"Please, stay!"

"Your family will be here soon," I tell her. "You'll want to be strong for them."

"Please don't leave me alone!"

I'm not supposed to be here with the families. That's definitely not on my list of duties. I'm supposed to be by Haymitch's side, helping him get ready.

I say, "Okay," and I stay until Babra's family comes. They hold her, and glare at me.

I go downstairs to the main hall, where Haymitch is sitting in the shadows under the stairs.

"I'm sorry," I say. "I know I should have been here right away, but the girl -- "

"That's where you belong," he says. He leans forward into the light, the line of the stair-shadow now cutting diagonally down over his ear. "They outrank me. You did what you were supposed to do."

"Do you want me to go back, in case she needs me after her family leaves?"

"Let it be for now. She seems willing to call if she needs you. I don't know how she ended up in there. She's town, and her parents haven't done anything. Why did you call her?"

"Because her name was on the slip pulled."

"Really?"

"Yes. I promise, I wasn't even asked to do anything else."

"No. No, I guess not. Nothing's happening this year."

I sigh. The other escorts have told me what the district people believe, about punitive reapings. None of the ones I talked to have ever been asked to skew the drawing either, but, looking at Haymitch, I have a feeling nothing I say will change his mind, anyway. "Do you need anything?" I ask him. "Something to help you…"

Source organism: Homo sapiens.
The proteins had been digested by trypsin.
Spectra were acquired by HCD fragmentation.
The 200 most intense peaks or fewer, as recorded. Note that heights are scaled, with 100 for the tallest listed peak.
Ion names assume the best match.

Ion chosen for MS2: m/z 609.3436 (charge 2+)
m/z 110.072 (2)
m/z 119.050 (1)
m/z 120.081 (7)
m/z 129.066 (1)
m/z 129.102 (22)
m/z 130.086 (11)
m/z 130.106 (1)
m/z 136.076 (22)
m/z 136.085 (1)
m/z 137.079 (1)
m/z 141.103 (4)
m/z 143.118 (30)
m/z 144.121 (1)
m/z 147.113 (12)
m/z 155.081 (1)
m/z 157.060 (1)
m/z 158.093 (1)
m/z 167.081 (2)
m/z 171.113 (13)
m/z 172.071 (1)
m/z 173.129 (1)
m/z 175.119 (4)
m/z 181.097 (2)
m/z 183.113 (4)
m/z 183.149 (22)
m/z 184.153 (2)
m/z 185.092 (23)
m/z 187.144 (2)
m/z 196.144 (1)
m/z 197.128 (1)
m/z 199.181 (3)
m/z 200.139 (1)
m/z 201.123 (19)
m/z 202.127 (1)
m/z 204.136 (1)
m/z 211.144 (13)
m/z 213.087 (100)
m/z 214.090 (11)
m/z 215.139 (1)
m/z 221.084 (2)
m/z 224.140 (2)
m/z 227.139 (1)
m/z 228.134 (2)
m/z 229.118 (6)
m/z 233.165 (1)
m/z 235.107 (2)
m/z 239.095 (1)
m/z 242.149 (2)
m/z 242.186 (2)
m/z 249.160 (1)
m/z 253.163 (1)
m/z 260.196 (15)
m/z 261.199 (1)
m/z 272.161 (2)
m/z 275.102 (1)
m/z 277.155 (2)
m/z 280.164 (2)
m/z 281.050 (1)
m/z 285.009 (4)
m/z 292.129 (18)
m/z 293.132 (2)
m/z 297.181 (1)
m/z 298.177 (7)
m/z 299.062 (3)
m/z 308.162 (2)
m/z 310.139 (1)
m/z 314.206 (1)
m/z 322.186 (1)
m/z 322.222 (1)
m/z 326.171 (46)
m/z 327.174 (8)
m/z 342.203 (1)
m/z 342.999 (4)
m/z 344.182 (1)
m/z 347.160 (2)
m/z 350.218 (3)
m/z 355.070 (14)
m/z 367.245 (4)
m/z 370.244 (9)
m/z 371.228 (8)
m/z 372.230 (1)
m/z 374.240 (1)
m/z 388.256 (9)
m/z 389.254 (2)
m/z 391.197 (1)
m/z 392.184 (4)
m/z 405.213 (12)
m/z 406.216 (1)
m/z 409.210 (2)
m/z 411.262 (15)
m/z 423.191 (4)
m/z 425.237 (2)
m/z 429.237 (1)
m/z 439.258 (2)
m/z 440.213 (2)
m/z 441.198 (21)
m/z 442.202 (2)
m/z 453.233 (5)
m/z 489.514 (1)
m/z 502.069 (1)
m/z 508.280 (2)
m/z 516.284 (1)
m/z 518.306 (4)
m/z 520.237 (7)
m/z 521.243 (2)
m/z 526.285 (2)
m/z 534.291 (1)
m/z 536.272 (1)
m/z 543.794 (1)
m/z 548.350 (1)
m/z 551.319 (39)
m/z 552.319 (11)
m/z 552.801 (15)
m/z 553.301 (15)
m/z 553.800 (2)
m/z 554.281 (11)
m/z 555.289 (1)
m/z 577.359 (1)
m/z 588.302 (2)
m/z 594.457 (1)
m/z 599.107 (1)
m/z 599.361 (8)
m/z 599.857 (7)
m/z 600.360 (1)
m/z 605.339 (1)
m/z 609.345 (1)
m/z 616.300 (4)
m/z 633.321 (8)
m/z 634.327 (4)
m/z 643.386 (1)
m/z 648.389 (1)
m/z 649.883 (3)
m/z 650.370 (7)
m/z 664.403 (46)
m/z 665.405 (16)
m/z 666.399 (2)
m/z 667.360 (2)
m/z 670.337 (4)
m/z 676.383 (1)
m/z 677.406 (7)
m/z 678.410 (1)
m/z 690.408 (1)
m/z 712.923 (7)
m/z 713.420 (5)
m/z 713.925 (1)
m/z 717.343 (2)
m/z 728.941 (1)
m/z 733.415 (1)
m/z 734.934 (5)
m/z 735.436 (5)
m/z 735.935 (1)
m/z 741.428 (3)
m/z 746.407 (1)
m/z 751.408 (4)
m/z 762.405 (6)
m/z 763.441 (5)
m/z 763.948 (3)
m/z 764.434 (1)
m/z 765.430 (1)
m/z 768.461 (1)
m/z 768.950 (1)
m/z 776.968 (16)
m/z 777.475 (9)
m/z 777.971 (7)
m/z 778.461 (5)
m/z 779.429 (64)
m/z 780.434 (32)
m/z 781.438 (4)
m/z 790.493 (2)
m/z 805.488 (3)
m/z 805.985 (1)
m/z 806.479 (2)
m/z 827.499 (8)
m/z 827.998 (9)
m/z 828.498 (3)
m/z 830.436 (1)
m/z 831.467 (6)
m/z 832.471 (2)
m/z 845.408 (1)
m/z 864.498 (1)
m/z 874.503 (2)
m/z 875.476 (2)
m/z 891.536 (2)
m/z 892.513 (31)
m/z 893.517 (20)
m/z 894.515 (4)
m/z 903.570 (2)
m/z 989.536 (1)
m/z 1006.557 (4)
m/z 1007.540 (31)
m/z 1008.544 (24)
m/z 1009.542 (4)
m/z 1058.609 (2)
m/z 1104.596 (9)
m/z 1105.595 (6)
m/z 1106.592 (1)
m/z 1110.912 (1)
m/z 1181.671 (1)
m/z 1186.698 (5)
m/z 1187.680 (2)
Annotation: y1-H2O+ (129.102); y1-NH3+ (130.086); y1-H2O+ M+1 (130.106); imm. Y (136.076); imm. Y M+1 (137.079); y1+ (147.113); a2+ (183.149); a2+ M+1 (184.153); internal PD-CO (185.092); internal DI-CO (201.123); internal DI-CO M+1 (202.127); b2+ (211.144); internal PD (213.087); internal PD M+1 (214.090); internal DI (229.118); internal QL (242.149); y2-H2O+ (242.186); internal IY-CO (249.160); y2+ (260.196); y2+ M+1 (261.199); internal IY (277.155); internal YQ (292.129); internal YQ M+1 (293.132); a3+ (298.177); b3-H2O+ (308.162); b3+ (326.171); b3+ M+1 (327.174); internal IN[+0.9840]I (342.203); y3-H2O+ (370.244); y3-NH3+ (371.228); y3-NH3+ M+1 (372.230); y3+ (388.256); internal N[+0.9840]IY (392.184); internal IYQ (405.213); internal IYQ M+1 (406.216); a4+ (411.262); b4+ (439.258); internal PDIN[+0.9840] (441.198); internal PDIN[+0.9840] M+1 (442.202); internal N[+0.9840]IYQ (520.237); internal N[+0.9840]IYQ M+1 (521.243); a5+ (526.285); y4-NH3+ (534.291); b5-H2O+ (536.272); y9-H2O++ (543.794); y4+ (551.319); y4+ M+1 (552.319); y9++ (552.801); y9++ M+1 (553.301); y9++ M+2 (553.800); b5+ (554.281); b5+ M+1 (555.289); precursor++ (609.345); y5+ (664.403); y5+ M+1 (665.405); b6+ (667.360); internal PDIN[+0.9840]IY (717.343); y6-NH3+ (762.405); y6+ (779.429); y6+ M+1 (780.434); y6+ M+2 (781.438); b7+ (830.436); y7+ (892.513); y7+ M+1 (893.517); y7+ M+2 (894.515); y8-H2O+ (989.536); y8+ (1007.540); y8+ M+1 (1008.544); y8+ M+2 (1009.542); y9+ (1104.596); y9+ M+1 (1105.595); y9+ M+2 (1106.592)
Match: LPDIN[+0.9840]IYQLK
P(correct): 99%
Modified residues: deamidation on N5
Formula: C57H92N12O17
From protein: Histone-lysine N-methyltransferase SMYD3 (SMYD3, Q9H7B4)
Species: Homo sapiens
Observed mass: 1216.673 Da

"…sober up?" He shakes his head. "No. That thing on the stairs was the last of it. Just head-spins. I didn't drink enough last night. It's already wearing off."

"Maybe you should consider being sober for the reaping."

"I consider it every year," he says. "Very briefly."

"They'll need you in better shape -- "

"I always sober up in the Capitol, at least until" -- he smiles bitterly -- "until my duties have been discharged."

The door opens. I expect it to be one of the families, looking for Haymitch. I imagine that they all want to talk to the mentor.

But it's a Games Security officer.

"Haymitch Abernathy," she says.

He looks up dully. "Yeah?"

"You'll accompany me to the train now, and report for questioning."

"Not until I know the families don't need me."

The officer drags him up rudely, ignoring my protest. "The order was to bring you immediately."

"What for?"

"For questioning in the murder of Ausonius Glass."
22 comments or Leave a comment
Comments
sonetka From: sonetka Date: April 8th, 2014 05:12 am (UTC) (Link)
Effie's point of view! I love it! She sounds so ... Effie. And so young and cowed, as well as polite -- everyone is Mr. This or Miss That. And that is one thing about the districts -- they may have television, but there's no way they'd ever be allowed any internet. That's a lot of potential distractions gone right there :). (Does the Capitol have the internet? I can't imagine that they don't). Can't wait for the next chapter.